July 18th - July 22nd, 2011
Goldman Misses Profit Mark
July 18 -- Despite more than doubling its profits last quarter, Goldman Sachs Group Inc. announced it would eliminate as many at 1,000 jobs nationally in an effort to cut costs, reported Crain’s New York. Analysts were expecting a higher number but due to a sharp drop in bond and currency trading the results didn’t meet expectations. The 63% drop in that business under the previous quarter was much worse than the declines of 18% and 20% at J.P. Morgan Chase & Co. and Citigroup Inc. The decline was attributed to nervous investors concerned about global economic issues.
Oppenheimer Signs Lower Manhattan Deal
July 19 – Globe Street reported that Oppenheimer & Co. Inc signed a 15-year and 270,000 square-foot lease in MetLife’s building at 85 Broad Street. Reportedly the company will consolidate offices from other locations at the new headquarters. Occupancy is expected to begin in late 2011.
More Space to Lease at 1 WTC
July 19 -- The office of General Services Administration (GSA) will likely need much less space at 1 World Trade Center than was expected reported, the New York Post. Originally announced four years ago, the GSA was to lease space at the new tower when complete. Combined with the recent news that the New York state Office of General Services wasn’t going to need as much space at the tower, the Port Authority will have an extra 900,000 square feet to lease.
WTC Cross Returning to WTC Site
July 20 -- The World Trade Center cross currently beside St. Peter’s Church will be moved to its permanent home in the National September 11th Memorial and Museum, reported the New York Post. The 20-foot-tall cross was uncovered in the debris at 6 World Trade Center following the September 11 attacks. The cross will be blessed in Zucotti Park at 9:30AM on Saturday before being delivered to the WTC site.
Rooftop Plane Question Answered
July 20 – For years many have wondered about the faux World War I fighter plane atop of 77 Water Street, but it’s not a national secret as read in, the Wall Street Journal. When the William Kaufman Organization built the 26-floor office tower in 1970, the owner wanted something a little more interesting than just the regular rooftop mechanicals. As they had done at other New York City properties, they added an artist Rudolph de Harak’s interpretation of a 1916 British Sopwith Camel. The sculpture was hoisted to the roof in 1969 and has remained there since.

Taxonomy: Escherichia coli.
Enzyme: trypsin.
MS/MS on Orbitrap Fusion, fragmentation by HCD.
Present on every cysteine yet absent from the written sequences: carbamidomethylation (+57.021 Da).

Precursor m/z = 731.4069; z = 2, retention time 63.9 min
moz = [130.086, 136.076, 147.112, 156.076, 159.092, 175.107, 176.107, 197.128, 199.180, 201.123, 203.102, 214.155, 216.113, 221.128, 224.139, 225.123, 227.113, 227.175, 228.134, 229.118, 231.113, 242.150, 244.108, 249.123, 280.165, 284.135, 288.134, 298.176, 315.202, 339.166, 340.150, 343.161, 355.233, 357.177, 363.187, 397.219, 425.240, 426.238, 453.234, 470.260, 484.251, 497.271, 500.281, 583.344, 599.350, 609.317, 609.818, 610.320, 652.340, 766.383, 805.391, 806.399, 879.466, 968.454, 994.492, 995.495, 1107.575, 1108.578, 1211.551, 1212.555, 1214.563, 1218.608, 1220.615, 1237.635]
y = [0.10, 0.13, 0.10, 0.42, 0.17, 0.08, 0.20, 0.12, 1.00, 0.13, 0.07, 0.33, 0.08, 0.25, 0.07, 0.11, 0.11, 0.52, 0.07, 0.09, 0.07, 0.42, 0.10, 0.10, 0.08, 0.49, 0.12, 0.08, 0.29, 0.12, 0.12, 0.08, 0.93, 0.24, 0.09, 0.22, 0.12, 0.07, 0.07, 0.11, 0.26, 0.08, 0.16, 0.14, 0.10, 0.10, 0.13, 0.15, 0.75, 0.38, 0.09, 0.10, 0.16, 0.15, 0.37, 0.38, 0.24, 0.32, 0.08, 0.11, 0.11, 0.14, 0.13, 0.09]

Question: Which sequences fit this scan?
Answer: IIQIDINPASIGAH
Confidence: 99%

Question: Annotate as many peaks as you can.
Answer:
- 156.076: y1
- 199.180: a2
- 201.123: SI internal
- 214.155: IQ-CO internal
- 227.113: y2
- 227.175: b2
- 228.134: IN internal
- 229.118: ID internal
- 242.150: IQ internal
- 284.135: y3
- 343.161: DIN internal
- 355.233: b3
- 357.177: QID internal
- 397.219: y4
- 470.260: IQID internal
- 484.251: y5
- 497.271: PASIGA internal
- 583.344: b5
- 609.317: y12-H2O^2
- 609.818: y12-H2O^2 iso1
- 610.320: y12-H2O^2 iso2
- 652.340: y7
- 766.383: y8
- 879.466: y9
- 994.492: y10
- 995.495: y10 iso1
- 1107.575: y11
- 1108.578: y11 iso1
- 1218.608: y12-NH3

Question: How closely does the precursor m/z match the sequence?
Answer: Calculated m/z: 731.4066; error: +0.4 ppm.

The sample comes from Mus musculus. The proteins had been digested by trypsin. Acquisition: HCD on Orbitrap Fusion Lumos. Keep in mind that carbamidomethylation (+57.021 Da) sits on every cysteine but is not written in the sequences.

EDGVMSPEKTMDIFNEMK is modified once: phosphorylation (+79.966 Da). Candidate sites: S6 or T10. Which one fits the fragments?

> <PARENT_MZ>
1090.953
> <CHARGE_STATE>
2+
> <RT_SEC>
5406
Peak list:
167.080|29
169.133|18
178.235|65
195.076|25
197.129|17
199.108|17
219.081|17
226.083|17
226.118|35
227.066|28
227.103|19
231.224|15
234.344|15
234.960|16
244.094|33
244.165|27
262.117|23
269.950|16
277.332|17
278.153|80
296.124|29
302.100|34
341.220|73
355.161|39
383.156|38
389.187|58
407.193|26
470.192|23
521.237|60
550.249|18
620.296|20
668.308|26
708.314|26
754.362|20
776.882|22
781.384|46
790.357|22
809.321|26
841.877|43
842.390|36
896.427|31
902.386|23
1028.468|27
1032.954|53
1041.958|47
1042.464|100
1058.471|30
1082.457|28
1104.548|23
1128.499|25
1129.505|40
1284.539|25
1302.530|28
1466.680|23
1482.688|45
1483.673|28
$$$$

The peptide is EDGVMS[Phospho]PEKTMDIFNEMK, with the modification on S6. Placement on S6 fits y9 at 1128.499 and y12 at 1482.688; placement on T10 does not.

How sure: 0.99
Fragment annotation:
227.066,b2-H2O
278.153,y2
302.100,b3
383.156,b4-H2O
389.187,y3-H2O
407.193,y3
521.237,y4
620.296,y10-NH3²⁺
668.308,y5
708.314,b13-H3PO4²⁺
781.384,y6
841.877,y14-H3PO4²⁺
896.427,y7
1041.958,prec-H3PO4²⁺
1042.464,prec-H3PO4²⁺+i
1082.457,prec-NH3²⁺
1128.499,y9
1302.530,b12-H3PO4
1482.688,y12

Landmarks Status Sought for Downtown Buildings
July 20 – Following a recent presentation by Mary Dierickx, historic preservation consultant to Community Board 1’s Landmarks Committee the group learned of the significance of two local buildings, reported the Downtown Express. 86 Trinity Place, with the façade of the American Stock Exchange and 125 Greenwich Street are two buildings which the Landmarks Committee though should be brought to the attention of the Landmarks Preservation Commission. In February 2011, both buildings were purchased for $65 million and plans were announced to tear down the Greenwich Street building and convert the old Amex building into a retail complex and 174-room boutique hotel.
Ladder 3 Returns to WTC Site
July 20 -- A fire truck crushed in the September 11 attacks returned to the World Trade Center site on Tuesday. The Ladder 3 truck, wrapped in a white protective covering was lowered through the World Trade Center Memorial Plaza. The 60,000-pound fire truck has been stored in a hangar at JFK Airport since 2001.
MTA Chairman Walder to Resign
July 21 – The Metropolitan Transportation Authority chairman, Jay H. Walder has announced his resignation. Walder took the position in October of 2009. His resignation is effective October 21, 2011.
EDC Releases New Business RFP
July 21 – The Economic Development Corporation has posted a Request for Proposals seeking a consultant to manage a new Lower Manhattan business program, reported DNAinfo. The Lower Manhattan Business Expansion Competition will award grants up to $650,000 and $200,000 depending on the category of company. Existing businesses maybe awarded grants between $50,000 and $650,000, and new business winners are eligible for $20,000 to $200,000. The goal of the program will be to attract high-grown industries to remain or come to Lower Manhattan.The preliminary details were released Wednesday.